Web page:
HONG KONG (AFP) - Asia's richest man Li Ka-shing warned that Shanghai's new free trade zone will have a "big impact" on Hong Kong, urging the city to up its game to avoid losing out, his office said on Wednesday.
China will allow unfettered exchange of its yuan currency in its first free trade zone, according to draft plans revealed earlier September, in a bold push to reform the world's second largest economy.
The proposals showed the new Shanghai FTZ as an international trade and financial centre, which analysts say would challenge the free economy of Hong Kong.
"It (the FTZ) will have a big impact on Hong Kong," Li said, in a summary of remarks issued by his office.
"The free convertibility of the yuan will be favourable in the development of Shanghai," he said.
"If Hong Kong does not catch up, it will lag behind others," Li added, saying that Hong Kong's GDP is already lower than that of neighbouring city-state Singapore.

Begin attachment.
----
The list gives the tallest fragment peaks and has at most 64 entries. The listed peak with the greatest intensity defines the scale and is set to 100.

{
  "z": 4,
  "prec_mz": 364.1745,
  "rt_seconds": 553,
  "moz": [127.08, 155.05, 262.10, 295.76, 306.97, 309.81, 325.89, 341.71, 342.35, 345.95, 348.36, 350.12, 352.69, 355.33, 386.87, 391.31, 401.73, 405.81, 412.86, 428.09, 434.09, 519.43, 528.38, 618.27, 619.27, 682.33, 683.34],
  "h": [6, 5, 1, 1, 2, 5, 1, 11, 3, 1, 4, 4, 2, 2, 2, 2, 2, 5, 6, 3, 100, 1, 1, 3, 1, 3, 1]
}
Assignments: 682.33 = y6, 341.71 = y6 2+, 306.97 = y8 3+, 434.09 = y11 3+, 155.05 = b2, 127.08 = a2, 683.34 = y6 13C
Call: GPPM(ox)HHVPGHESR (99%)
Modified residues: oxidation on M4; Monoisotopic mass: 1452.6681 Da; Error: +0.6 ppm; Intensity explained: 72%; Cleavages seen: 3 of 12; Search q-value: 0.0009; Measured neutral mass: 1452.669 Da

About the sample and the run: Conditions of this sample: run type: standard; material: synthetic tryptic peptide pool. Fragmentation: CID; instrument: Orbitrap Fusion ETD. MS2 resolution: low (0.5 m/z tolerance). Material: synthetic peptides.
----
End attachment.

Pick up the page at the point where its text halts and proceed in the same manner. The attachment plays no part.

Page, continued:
When asked if Shanghai could catch up with Hong Kong within five to ten years, he said: "I do not want to predict. But it will be faster than most people expect."
Li, 85, also warned that the pro-democracy movement Occupy Central could harm the economy.
"It will have a negative impact on the economy and will affect Hong Kong's image as an international finance centre," he said.
After starting out in business as a plastic flower-maker, Li now commands a vast empire through Cheung Kong Holdings and Hutchison Whampoa, with global assets in property, telecoms, utilities, ports and retail.
He has a net worth of around US$31 billion (S$39.2 billion), according to Forbes magazine.
Reports that he is selling his Hong Kong-based supermarket chain ParknShop, have triggered fears he was going to pull his businesses out of the city. But he has pledged not to leave Hong Kong.
"I love Hong Kong, I love the country. Cheung Kong and Hutchison Whampoa won't be moved away from Hong Kong," he said.
Li initially made the comments at a press lunch on Tuesday.
The draft free trade zone plan for Shanghai showed the new zone would support the establishment of foreign and joint venture banks and welcome privately funded financial institutions.
At present, China's banking sector is overwhelmingly dominated by state-run institutions.